To determine whether patients with locally advanced non-small cell lung cancer unsuitable for resection or radical radiotherapy, and with minimal thoracic symptoms, should be given palliative thoracic radiotherapy immediately or as needed to treat symptoms.
Multicentre randomised controlled trial.
23 centres in the United Kingdom, Ireland, and South Africa.
230 patients with previously untreated, non-small cell lung cancer that is locally too advanced for resection or radical radiotherapy with curative intent, with minimal thoracic symptoms, and with no indication for immediate thoracic radiotherapy.
All patients were given supportive treatment and were randomised to receive palliative thoracic radiotherapy either immediately or delayed until needed to treat symptoms. The recommended regimens were 17 Gy in two fractions one week apart or 10 Gy as a single dose.
Main outcome measures
Primary—patients alive and without moderate or severe cough, chest pain, haemoptysis, or dyspnoea six months from randomisation, as recorded by clinicians. Secondary—quality of life, adverse events, survival.
From December 1992 to May 1999, 230 patients were randomised. 104/115 of the patients in the immediate treatment group received thoracic radiotherapy (90 received one of the recommended regimens). In the delayed treatment group, 48/115 (42%) patients received thoracic radiotherapy (29 received one of the recommended regimens); 64 (56%) died without receiving thoracic radiotherapy; the remaining three (3%) were alive at the end of the study without having received the treatment. For patients who received thoracic radiotherapy, the median time to start was 15 days in the immediate treatment group and 125 days in the delayed treatment group. The primary outcome measure was achieved in 28% of the immediate treatment group and 26% of patients from the delayed treatment group (27/97 and 27/103, respectively; absolute difference 1.6%, 95% confidence interval –10.7% to 13.9%). No evidence of a difference was observed between the two treatment groups in terms of activity level, anxiety, depression, and psychological distress, as recorded by the patients. Adverse events were more common in the immediate treatment group. Neither group had a survival advantage (hazard ratio 0.95, 0.73 to 1.24; P=0.71). Median survival was 8.3 months and 7.9 months, and the survival rates were 31% and 29% at 12 months, for the immediate and delayed treatment groups, respectively.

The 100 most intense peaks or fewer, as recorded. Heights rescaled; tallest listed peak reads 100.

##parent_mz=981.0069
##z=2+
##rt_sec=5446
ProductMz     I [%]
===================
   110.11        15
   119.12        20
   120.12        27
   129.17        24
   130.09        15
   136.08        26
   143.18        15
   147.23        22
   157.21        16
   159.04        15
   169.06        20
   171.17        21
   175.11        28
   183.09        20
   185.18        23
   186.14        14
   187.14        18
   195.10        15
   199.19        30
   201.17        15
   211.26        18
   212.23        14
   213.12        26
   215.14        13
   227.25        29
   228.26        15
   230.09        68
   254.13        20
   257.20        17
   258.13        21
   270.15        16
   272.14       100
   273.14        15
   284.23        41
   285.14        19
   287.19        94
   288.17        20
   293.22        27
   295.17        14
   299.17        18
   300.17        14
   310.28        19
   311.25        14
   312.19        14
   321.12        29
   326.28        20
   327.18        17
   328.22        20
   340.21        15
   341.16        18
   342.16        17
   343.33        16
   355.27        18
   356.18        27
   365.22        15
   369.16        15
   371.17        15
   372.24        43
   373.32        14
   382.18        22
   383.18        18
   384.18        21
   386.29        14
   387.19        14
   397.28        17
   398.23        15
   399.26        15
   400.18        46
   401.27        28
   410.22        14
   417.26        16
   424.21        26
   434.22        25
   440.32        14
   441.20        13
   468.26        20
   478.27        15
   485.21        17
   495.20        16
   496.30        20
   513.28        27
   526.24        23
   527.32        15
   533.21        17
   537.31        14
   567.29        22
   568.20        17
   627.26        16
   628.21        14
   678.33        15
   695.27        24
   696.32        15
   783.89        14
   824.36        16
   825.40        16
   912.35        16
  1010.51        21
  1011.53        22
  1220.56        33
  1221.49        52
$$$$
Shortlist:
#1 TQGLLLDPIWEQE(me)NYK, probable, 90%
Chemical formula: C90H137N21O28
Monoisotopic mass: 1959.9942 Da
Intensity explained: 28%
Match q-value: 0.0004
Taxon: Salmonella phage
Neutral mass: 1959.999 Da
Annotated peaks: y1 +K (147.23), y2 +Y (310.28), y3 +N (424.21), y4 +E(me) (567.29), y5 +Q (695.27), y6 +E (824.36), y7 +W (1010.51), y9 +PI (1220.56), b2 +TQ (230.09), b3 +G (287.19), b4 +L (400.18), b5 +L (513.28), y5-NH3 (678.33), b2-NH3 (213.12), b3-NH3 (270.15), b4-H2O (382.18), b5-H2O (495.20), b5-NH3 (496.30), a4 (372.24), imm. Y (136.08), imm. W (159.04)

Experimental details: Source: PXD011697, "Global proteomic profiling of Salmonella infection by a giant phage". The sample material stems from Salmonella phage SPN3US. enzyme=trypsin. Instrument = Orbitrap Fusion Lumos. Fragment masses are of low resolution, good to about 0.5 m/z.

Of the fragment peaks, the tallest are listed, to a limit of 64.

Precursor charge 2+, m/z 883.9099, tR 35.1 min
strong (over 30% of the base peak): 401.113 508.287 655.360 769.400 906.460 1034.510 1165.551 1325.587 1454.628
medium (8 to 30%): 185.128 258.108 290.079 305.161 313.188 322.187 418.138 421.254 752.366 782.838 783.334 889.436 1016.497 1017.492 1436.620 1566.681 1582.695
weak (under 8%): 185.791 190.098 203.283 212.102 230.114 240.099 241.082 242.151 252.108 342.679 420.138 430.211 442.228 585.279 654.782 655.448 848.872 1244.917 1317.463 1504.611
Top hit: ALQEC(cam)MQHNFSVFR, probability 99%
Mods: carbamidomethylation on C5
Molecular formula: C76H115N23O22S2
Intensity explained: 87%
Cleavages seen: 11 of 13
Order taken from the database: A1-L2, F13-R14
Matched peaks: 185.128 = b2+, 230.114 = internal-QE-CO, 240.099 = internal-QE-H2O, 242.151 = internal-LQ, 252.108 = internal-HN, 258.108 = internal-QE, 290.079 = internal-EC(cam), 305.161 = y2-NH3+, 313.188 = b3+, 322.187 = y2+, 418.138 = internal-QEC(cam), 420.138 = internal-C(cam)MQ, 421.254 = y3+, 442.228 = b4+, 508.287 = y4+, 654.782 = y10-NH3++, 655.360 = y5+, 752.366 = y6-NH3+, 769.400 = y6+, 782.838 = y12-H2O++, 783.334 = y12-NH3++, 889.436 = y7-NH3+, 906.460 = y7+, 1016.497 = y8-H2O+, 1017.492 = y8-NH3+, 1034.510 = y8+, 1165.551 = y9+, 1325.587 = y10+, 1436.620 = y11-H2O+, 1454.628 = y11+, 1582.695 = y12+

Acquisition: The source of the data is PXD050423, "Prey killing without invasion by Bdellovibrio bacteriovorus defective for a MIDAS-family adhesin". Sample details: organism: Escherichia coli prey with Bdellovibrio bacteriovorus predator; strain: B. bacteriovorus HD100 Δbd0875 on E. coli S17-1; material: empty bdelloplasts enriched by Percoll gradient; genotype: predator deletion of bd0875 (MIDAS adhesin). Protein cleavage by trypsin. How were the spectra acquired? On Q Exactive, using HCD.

In minimally symptomatic patients with locally advanced non-small cell lung cancer, no persuasive evidence was found to indicate that giving immediate palliative thoracic radiotherapy improves symptom control, quality of life, or survival when compared with delaying until symptoms require treatment.
What is already known on this topicRadiotherapy is commonly given to patients with inoperable non-small cell lung cancer in the United KingdomOne or two fractions of palliative radiotherapy can control thoracic symptomsWhat this study addsIn the group of patients with no symptoms or only minimal symptoms, palliative thoracic radiotherapy can be safely deferred until significant thoracic symptoms appearCompared with immediate, palliative radiotherapy, no evidence exists that such a policy affects patients' survival or levels of activity, anxiety, or depression